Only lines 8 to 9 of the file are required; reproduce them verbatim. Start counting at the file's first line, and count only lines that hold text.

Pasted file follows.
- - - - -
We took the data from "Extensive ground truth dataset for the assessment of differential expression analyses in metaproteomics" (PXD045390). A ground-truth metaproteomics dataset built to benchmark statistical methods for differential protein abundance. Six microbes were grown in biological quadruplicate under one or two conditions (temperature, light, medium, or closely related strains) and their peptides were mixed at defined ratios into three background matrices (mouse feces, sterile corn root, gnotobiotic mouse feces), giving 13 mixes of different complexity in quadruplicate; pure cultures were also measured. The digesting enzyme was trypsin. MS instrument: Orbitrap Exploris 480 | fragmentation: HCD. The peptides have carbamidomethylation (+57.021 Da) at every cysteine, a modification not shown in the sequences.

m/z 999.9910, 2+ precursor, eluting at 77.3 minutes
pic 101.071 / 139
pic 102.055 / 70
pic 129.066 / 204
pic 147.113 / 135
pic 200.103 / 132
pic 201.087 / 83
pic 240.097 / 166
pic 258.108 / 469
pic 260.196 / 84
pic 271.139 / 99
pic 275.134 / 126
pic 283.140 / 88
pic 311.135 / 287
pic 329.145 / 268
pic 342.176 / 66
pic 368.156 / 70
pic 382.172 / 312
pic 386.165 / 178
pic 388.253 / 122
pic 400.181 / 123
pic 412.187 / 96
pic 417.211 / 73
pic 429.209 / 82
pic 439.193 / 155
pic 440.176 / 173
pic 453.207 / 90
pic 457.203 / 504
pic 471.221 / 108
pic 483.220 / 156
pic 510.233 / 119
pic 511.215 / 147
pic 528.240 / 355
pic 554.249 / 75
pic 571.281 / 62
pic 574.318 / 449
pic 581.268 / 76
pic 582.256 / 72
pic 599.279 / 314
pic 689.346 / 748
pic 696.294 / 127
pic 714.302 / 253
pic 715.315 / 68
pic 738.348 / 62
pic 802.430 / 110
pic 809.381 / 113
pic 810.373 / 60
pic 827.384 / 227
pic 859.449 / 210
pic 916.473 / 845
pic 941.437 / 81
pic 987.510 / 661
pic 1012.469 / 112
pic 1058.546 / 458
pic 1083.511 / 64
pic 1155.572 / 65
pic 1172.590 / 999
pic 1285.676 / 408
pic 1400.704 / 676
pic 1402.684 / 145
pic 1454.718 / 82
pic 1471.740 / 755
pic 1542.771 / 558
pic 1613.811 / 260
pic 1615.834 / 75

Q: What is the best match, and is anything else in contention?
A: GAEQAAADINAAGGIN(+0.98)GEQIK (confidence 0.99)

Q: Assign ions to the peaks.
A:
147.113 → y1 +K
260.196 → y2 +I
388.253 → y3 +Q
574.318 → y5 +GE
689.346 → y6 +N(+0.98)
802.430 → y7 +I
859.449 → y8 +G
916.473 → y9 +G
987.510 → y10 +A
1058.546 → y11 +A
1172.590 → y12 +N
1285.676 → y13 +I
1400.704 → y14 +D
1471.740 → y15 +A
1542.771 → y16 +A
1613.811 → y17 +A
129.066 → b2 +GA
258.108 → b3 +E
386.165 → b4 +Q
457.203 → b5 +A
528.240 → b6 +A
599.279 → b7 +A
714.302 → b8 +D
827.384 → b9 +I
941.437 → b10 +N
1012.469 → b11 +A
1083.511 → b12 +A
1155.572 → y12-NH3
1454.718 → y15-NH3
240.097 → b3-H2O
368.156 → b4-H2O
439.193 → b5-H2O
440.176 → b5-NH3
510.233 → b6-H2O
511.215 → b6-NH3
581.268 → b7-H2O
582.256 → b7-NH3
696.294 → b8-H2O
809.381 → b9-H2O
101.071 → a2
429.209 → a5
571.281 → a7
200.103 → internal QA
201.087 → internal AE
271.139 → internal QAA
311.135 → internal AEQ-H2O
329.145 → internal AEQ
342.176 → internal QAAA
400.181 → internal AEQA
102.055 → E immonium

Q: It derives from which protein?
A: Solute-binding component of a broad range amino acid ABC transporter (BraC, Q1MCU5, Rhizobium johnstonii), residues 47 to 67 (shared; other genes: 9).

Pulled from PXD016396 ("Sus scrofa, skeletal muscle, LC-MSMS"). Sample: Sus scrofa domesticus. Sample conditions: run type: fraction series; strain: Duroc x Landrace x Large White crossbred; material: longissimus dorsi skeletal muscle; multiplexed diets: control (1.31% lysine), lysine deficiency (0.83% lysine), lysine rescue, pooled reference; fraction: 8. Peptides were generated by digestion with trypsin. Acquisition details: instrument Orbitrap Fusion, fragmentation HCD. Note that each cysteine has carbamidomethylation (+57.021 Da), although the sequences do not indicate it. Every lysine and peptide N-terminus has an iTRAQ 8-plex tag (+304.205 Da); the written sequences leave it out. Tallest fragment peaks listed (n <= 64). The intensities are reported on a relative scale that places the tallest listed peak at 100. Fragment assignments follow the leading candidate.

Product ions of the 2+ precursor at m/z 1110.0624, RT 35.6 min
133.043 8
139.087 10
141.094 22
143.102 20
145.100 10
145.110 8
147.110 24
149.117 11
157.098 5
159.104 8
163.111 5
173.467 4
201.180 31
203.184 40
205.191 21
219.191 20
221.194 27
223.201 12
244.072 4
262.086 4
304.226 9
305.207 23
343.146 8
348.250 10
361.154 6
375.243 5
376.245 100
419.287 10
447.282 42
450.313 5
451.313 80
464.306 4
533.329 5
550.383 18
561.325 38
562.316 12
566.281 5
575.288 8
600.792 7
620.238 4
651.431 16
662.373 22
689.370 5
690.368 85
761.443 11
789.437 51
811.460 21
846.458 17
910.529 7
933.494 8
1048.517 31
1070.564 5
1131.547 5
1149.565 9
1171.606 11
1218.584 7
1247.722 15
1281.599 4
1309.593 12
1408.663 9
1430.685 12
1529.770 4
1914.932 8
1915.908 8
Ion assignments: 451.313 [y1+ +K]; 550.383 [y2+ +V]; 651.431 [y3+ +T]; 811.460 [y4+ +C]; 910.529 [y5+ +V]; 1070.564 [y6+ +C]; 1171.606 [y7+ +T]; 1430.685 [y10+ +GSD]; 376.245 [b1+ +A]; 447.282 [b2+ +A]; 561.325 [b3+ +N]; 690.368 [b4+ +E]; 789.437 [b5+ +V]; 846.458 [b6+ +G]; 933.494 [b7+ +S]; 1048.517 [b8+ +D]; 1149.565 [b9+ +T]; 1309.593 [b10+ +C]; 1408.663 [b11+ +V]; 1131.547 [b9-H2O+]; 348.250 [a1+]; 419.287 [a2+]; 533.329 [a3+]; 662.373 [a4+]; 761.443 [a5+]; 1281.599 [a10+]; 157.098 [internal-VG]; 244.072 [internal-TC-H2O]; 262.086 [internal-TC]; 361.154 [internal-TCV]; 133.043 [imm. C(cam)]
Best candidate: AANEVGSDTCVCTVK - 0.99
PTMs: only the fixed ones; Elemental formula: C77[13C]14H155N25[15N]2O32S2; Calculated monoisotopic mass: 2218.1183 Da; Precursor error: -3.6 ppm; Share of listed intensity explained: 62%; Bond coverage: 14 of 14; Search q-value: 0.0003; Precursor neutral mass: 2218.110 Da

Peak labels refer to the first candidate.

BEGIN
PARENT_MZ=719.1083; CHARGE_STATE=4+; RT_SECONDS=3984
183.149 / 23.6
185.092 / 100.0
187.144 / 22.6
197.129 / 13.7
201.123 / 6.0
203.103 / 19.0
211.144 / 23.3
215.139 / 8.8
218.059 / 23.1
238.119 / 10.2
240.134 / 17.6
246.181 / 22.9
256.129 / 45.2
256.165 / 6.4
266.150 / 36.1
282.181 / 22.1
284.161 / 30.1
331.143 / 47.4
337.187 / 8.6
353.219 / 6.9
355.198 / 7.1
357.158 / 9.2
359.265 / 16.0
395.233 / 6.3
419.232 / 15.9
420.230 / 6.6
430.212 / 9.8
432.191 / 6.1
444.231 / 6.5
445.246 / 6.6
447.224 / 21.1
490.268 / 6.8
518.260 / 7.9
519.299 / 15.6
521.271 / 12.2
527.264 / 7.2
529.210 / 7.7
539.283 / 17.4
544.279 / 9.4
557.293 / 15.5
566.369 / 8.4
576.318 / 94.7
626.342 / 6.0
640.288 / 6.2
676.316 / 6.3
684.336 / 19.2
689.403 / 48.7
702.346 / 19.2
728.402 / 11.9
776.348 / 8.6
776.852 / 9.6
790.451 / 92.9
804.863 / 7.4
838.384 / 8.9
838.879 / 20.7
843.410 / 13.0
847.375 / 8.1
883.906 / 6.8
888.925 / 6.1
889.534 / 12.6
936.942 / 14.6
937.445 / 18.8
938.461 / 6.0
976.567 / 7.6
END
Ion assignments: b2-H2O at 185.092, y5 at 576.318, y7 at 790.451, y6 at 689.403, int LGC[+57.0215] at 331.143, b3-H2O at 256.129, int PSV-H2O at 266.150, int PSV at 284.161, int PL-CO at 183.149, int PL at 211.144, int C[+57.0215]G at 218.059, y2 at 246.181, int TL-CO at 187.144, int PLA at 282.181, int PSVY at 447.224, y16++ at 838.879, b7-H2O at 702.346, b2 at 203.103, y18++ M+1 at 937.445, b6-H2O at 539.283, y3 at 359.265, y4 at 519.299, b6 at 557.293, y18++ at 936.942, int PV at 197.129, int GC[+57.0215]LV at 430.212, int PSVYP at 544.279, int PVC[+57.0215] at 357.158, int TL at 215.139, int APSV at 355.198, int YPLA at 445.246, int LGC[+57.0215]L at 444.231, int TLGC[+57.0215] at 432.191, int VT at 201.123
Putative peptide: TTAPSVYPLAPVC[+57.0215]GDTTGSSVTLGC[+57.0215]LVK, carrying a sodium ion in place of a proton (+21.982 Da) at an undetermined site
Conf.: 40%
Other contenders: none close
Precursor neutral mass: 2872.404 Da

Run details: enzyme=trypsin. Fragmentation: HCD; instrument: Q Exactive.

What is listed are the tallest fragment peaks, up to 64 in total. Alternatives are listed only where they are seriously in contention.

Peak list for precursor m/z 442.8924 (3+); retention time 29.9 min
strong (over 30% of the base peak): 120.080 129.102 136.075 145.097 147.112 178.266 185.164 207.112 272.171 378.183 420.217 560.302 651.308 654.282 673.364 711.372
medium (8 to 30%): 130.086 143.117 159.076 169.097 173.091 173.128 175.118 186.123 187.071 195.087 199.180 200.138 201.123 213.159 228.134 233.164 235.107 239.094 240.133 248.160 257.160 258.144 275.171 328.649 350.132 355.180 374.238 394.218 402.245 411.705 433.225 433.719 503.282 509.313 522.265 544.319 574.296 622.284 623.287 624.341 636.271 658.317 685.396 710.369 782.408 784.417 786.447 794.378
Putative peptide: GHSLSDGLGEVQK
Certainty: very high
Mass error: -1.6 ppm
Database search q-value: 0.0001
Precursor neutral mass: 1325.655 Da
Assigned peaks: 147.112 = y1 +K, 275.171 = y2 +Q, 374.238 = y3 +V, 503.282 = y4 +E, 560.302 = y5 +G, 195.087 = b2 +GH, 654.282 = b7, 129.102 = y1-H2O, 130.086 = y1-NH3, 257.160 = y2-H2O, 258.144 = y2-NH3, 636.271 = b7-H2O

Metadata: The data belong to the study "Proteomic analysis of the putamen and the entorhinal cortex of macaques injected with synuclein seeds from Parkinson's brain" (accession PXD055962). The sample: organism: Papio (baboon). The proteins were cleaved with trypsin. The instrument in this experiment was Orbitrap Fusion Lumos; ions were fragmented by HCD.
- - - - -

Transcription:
pic 201.087 / 83
pic 240.097 / 166